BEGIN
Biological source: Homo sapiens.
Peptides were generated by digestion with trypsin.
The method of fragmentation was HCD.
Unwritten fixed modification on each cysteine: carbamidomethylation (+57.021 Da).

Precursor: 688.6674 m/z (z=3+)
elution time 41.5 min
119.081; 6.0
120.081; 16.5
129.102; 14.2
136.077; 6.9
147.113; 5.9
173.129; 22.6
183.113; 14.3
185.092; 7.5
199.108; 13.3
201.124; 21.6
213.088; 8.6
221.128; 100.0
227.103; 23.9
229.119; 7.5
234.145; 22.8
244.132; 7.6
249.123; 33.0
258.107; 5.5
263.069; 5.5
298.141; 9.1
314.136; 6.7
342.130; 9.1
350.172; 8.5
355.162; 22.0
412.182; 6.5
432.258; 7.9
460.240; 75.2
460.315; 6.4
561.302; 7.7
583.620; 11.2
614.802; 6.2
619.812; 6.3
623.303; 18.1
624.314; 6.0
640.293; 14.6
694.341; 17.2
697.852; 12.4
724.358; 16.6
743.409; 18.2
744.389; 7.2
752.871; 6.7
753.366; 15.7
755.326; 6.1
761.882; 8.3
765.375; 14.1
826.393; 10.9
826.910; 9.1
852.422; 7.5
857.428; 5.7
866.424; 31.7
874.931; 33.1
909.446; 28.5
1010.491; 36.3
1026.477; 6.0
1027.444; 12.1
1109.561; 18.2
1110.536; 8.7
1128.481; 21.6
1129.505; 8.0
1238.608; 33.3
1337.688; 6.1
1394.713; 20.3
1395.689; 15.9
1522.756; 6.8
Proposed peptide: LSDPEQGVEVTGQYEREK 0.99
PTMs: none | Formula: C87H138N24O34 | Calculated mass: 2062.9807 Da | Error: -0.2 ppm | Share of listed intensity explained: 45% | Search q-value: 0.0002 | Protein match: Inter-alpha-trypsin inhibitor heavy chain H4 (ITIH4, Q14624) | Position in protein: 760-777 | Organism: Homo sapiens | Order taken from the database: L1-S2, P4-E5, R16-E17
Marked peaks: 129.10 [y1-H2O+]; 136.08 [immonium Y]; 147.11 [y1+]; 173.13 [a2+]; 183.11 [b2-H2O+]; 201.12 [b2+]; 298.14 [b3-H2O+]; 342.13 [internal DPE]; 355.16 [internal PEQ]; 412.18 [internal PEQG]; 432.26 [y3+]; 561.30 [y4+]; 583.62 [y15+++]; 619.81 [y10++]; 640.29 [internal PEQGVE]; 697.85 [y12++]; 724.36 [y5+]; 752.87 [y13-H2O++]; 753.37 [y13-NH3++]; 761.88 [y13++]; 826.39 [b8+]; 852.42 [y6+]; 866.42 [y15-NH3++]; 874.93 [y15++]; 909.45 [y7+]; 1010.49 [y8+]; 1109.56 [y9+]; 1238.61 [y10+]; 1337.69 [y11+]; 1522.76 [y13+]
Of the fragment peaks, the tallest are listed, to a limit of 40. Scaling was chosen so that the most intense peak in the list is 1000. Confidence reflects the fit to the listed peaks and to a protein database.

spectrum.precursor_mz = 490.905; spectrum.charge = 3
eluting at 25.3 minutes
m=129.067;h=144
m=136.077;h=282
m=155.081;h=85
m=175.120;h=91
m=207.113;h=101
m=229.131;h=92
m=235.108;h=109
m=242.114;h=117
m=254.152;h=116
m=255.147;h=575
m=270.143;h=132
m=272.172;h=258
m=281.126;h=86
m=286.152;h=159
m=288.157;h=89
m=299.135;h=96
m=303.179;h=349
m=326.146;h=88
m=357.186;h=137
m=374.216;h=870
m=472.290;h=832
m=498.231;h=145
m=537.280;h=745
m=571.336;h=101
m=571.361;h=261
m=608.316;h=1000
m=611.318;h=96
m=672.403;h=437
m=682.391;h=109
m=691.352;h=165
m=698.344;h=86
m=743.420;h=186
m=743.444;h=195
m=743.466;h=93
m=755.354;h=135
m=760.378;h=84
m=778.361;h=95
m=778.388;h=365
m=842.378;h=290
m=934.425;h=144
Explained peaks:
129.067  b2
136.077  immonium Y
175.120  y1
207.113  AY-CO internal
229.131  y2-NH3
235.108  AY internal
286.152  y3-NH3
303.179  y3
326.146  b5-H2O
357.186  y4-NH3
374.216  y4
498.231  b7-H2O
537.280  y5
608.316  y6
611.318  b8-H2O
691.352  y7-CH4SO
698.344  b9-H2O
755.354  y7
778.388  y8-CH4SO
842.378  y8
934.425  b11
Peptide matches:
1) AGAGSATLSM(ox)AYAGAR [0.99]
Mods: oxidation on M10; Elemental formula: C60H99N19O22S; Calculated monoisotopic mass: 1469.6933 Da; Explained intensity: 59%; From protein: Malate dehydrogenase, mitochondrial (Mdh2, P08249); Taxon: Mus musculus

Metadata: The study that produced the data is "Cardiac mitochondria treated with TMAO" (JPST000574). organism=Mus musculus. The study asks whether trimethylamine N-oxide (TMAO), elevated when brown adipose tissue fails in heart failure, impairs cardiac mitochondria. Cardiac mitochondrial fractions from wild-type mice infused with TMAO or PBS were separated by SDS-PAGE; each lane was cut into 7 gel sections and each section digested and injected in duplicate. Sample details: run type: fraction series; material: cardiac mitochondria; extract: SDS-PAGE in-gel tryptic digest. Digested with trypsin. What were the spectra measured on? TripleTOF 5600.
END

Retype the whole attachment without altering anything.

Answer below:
Biological source: Homo sapiens.
Peptides were generated by digestion with trypsin.
The method of fragmentation was HCD.
Unwritten fixed modification on each cysteine: carbamidomethylation (+57.021 Da).

Precursor: 688.6674 m/z (z=3+)
elution time 41.5 min
119.081; 6.0
120.081; 16.5
129.102; 14.2
136.077; 6.9
147.113; 5.9
173.129; 22.6
183.113; 14.3
185.092; 7.5
199.108; 13.3
201.124; 21.6
213.088; 8.6
221.128; 100.0
227.103; 23.9
229.119; 7.5
234.145; 22.8
244.132; 7.6
249.123; 33.0
258.107; 5.5
263.069; 5.5
298.141; 9.1
314.136; 6.7
342.130; 9.1
350.172; 8.5
355.162; 22.0
412.182; 6.5
432.258; 7.9
460.240; 75.2
460.315; 6.4
561.302; 7.7
583.620; 11.2
614.802; 6.2
619.812; 6.3
623.303; 18.1
624.314; 6.0
640.293; 14.6
694.341; 17.2
697.852; 12.4
724.358; 16.6
743.409; 18.2
744.389; 7.2
752.871; 6.7
753.366; 15.7
755.326; 6.1
761.882; 8.3
765.375; 14.1
826.393; 10.9
826.910; 9.1
852.422; 7.5
857.428; 5.7
866.424; 31.7
874.931; 33.1
909.446; 28.5
1010.491; 36.3
1026.477; 6.0
1027.444; 12.1
1109.561; 18.2
1110.536; 8.7
1128.481; 21.6
1129.505; 8.0
1238.608; 33.3
1337.688; 6.1
1394.713; 20.3
1395.689; 15.9
1522.756; 6.8
Proposed peptide: LSDPEQGVEVTGQYEREK 0.99
PTMs: none | Formula: C87H138N24O34 | Calculated mass: 2062.9807 Da | Error: -0.2 ppm | Share of listed intensity explained: 45% | Search q-value: 0.0002 | Protein match: Inter-alpha-trypsin inhibitor heavy chain H4 (ITIH4, Q14624) | Position in protein: 760-777 | Organism: Homo sapiens | Order taken from the database: L1-S2, P4-E5, R16-E17
Marked peaks: 129.10 [y1-H2O+]; 136.08 [immonium Y]; 147.11 [y1+]; 173.13 [a2+]; 183.11 [b2-H2O+]; 201.12 [b2+]; 298.14 [b3-H2O+]; 342.13 [internal DPE]; 355.16 [internal PEQ]; 412.18 [internal PEQG]; 432.26 [y3+]; 561.30 [y4+]; 583.62 [y15+++]; 619.81 [y10++]; 640.29 [internal PEQGVE]; 697.85 [y12++]; 724.36 [y5+]; 752.87 [y13-H2O++]; 753.37 [y13-NH3++]; 761.88 [y13++]; 826.39 [b8+]; 852.42 [y6+]; 866.42 [y15-NH3++]; 874.93 [y15++]; 909.45 [y7+]; 1010.49 [y8+]; 1109.56 [y9+]; 1238.61 [y10+]; 1337.69 [y11+]; 1522.76 [y13+]
Of the fragment peaks, the tallest are listed, to a limit of 40. Scaling was chosen so that the most intense peak in the list is 1000. Confidence reflects the fit to the listed peaks and to a protein database.

spectrum.precursor_mz = 490.905; spectrum.charge = 3
eluting at 25.3 minutes
m=129.067;h=144
m=136.077;h=282
m=155.081;h=85
m=175.120;h=91
m=207.113;h=101
m=229.131;h=92
m=235.108;h=109
m=242.114;h=117
m=254.152;h=116
m=255.147;h=575
m=270.143;h=132
m=272.172;h=258
m=281.126;h=86
m=286.152;h=159
m=288.157;h=89
m=299.135;h=96
m=303.179;h=349
m=326.146;h=88
m=357.186;h=137
m=374.216;h=870
m=472.290;h=832
m=498.231;h=145
m=537.280;h=745
m=571.336;h=101
m=571.361;h=261
m=608.316;h=1000
m=611.318;h=96
m=672.403;h=437
m=682.391;h=109
m=691.352;h=165
m=698.344;h=86
m=743.420;h=186
m=743.444;h=195
m=743.466;h=93
m=755.354;h=135
m=760.378;h=84
m=778.361;h=95
m=778.388;h=365
m=842.378;h=290
m=934.425;h=144
Explained peaks:
129.067  b2
136.077  immonium Y
175.120  y1
207.113  AY-CO internal
229.131  y2-NH3
235.108  AY internal
286.152  y3-NH3
303.179  y3
326.146  b5-H2O
357.186  y4-NH3
374.216  y4
498.231  b7-H2O
537.280  y5
608.316  y6
611.318  b8-H2O
691.352  y7-CH4SO
698.344  b9-H2O
755.354  y7
778.388  y8-CH4SO
842.378  y8
934.425  b11
Peptide matches:
1) AGAGSATLSM(ox)AYAGAR [0.99]
Mods: oxidation on M10; Elemental formula: C60H99N19O22S; Calculated monoisotopic mass: 1469.6933 Da; Explained intensity: 59%; From protein: Malate dehydrogenase, mitochondrial (Mdh2, P08249); Taxon: Mus musculus

Metadata: The study that produced the data is "Cardiac mitochondria treated with TMAO" (JPST000574). organism=Mus musculus. The study asks whether trimethylamine N-oxide (TMAO), elevated when brown adipose tissue fails in heart failure, impairs cardiac mitochondria. Cardiac mitochondrial fractions from wild-type mice infused with TMAO or PBS were separated by SDS-PAGE; each lane was cut into 7 gel sections and each section digested and injected in duplicate. Sample details: run type: fraction series; material: cardiac mitochondria; extract: SDS-PAGE in-gel tryptic digest. Digested with trypsin. What were the spectra measured on? TripleTOF 5600.